Robert Shore, an analyst at Union Gaming Group, said that sports betting accounts for about $72 million in Nevada’s gaming revenue each year — not counting money it generates through increased tourism. But in New Jersey, Shore said, it would likely produce well over $100 million a year.

Cable may have a big share of future sports betting.

Very informative, as usual.
I've deleted the image of the cable connector, but that may have been the most important part.

Comments:
Comcast gets money for cable service which consists of various segments such as over the air channels, highly desired channels, specialized channels desired by narrow segments of the population, unheard of channels that virtually no one wants because they carry basically junk programming and make money by occasionally delivering an audience but often make money simply because they are bundled under a policy of "we don't care if you eat that darned piece of parsley or not, we are going to put in on the plate and we are going to charge you for it".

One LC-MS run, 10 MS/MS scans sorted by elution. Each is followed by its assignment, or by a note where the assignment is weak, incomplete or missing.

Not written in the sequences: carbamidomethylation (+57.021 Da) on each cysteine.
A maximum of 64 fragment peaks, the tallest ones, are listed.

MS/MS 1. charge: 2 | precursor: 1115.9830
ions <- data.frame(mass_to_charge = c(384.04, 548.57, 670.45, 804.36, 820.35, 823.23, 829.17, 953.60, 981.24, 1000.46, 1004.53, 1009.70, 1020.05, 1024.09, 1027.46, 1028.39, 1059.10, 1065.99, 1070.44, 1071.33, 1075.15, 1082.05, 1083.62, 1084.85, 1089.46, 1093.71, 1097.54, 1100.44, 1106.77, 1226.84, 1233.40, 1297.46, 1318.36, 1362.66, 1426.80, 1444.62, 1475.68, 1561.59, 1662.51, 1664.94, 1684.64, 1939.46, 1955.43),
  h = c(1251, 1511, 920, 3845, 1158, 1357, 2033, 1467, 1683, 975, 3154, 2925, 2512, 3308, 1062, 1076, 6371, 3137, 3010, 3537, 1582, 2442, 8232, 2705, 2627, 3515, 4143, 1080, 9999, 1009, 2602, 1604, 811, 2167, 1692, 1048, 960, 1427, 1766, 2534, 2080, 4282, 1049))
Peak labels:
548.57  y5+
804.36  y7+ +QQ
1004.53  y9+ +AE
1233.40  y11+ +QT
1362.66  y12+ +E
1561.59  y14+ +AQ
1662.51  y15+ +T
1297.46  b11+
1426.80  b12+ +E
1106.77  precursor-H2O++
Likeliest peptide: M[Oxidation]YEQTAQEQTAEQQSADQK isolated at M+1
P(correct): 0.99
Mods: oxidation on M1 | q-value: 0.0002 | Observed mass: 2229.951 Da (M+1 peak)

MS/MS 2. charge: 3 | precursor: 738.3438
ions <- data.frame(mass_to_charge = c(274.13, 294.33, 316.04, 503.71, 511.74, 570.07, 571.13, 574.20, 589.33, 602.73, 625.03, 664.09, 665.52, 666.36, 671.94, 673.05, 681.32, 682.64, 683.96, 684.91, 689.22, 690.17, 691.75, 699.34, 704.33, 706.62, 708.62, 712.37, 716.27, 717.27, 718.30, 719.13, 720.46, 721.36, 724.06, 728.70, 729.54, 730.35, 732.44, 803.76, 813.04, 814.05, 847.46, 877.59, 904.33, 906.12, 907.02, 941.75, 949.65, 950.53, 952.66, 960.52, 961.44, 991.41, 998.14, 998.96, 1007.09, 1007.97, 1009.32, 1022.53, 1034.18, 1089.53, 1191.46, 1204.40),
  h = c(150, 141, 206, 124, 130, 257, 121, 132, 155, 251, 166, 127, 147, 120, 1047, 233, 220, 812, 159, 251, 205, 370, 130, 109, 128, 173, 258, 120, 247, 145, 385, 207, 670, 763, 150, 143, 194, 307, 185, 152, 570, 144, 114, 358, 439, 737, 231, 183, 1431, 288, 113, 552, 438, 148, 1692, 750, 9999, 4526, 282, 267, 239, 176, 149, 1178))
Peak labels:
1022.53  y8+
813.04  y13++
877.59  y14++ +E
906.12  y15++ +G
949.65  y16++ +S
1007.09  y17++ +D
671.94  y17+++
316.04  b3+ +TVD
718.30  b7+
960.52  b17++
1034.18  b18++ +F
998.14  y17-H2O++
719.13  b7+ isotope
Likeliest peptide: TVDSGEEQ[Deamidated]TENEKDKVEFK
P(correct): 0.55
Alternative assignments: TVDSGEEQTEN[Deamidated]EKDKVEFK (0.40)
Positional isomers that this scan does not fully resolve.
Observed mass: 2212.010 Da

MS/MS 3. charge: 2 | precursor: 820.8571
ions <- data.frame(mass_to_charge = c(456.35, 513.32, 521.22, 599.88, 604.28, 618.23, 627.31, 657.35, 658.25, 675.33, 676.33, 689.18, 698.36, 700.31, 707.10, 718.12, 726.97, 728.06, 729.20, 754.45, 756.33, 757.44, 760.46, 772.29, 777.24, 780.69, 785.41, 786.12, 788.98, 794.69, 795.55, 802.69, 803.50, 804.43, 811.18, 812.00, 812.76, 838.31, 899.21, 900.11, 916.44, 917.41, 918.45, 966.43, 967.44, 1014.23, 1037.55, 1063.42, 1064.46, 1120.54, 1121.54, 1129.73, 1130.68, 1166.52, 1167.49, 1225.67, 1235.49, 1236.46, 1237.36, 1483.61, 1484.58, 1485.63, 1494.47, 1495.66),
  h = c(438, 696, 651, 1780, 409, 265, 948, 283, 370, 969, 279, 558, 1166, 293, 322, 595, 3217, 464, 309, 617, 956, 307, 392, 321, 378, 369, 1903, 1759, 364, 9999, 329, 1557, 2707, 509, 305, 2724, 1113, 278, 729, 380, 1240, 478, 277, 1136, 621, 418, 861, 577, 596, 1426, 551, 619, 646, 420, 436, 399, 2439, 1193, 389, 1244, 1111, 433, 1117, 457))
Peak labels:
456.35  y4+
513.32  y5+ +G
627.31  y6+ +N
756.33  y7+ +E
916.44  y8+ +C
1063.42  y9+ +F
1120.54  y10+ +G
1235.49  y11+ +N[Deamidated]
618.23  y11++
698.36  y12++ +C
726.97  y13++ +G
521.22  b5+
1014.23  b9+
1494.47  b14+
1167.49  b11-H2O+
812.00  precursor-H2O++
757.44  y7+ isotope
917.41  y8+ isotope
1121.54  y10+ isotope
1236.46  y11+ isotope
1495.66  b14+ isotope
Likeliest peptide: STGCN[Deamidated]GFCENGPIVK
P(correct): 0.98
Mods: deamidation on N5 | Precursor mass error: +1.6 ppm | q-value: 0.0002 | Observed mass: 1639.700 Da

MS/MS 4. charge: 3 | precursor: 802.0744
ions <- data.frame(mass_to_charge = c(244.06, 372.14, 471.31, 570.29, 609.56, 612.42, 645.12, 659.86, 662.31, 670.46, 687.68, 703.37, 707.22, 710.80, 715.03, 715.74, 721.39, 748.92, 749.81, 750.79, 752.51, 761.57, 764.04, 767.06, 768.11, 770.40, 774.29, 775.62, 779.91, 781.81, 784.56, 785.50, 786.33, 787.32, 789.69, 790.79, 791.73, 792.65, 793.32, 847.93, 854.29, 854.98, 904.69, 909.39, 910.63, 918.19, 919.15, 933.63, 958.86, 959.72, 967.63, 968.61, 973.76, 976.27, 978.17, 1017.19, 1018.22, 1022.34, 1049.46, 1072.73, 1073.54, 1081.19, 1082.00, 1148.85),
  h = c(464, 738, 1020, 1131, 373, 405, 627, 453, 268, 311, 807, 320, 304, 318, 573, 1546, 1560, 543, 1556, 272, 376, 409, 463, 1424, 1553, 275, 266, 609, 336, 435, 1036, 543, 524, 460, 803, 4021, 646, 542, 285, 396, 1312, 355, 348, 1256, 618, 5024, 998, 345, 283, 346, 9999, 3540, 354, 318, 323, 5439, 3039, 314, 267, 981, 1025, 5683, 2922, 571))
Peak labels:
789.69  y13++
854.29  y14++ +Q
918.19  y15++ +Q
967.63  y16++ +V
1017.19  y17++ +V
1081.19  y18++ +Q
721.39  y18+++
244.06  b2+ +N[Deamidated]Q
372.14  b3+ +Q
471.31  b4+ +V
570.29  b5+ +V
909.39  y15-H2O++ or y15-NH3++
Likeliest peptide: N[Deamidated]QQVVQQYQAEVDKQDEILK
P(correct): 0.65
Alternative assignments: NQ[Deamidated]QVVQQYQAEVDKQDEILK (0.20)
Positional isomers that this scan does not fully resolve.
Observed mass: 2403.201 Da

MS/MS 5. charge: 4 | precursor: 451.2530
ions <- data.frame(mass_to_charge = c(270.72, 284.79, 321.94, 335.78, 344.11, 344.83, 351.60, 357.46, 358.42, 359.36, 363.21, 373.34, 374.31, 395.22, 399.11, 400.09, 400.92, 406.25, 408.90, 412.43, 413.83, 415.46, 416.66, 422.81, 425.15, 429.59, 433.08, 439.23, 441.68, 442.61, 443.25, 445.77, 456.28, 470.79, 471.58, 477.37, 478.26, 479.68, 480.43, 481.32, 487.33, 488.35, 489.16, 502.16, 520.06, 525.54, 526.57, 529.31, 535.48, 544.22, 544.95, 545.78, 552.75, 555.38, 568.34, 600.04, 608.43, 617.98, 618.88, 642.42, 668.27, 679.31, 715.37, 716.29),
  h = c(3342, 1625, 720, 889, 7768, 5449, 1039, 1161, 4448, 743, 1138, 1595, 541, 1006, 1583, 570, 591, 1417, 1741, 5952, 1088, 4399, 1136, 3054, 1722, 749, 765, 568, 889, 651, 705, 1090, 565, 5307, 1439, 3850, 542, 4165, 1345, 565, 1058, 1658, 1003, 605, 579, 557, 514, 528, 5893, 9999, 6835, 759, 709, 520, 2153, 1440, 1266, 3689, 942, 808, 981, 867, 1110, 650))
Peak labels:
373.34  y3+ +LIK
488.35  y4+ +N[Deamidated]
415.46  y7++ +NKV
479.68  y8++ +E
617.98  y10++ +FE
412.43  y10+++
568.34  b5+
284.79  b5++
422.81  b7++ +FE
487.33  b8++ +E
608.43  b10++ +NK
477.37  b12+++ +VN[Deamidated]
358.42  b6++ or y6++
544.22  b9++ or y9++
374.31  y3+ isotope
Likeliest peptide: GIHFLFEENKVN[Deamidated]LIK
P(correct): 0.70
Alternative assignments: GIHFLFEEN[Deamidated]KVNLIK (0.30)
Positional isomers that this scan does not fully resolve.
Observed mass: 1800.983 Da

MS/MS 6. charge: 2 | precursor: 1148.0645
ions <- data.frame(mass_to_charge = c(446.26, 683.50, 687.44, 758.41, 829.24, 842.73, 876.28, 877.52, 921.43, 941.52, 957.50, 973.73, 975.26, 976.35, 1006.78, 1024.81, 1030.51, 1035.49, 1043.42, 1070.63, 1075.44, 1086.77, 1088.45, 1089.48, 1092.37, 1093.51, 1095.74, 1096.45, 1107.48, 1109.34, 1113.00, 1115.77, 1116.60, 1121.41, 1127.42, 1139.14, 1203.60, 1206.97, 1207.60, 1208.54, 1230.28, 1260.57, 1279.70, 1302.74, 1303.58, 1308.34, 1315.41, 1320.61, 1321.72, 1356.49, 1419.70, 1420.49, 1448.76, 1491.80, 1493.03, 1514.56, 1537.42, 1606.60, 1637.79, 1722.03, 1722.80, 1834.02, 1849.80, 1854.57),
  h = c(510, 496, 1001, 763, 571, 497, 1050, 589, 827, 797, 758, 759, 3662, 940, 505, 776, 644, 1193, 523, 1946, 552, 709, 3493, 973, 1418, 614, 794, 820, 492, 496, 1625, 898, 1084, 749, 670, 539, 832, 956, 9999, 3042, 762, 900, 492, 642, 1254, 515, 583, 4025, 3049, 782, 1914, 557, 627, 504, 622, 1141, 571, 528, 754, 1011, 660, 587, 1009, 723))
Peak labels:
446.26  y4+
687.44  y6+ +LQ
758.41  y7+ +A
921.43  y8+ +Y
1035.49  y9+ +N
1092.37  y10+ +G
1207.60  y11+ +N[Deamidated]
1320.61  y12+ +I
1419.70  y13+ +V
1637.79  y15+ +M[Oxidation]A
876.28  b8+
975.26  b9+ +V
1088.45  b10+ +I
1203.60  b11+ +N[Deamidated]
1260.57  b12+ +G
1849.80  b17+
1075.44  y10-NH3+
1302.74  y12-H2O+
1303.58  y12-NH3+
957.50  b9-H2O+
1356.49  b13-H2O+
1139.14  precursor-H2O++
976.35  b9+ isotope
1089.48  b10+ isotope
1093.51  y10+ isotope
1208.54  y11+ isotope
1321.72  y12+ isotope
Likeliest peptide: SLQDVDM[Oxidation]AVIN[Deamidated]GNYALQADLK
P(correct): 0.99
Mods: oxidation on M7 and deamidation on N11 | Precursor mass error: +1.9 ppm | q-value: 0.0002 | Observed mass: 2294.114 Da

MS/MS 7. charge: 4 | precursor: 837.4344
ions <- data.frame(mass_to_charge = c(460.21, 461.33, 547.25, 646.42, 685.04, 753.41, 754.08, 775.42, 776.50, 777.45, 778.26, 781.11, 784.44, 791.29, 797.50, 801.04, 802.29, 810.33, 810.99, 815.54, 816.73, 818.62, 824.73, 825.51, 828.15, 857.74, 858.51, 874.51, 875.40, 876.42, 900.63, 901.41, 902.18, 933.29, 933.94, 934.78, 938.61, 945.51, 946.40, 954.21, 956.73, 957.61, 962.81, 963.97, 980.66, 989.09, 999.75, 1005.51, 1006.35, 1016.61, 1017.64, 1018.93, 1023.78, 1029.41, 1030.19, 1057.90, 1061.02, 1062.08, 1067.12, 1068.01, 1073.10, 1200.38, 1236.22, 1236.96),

Sports betting revenue in New Jersey is related to population density and disposable income levels.

The problem of traffic congestion on our roads has often been likened to the size of the pipe at the bottom of a great big water tank.
If you tap the tank with a small diameter pipe it will always be full, same with medium or large size pipes. Same with roads, if you build an extra lane or two extra lanes or ten extra lanes of traffic the will always be full because people drive on what is available and build homes if roads are available.

I think Cable TV may be in a similar situation. It will always depend on the BANDWIDTH involved and people will always want MORE.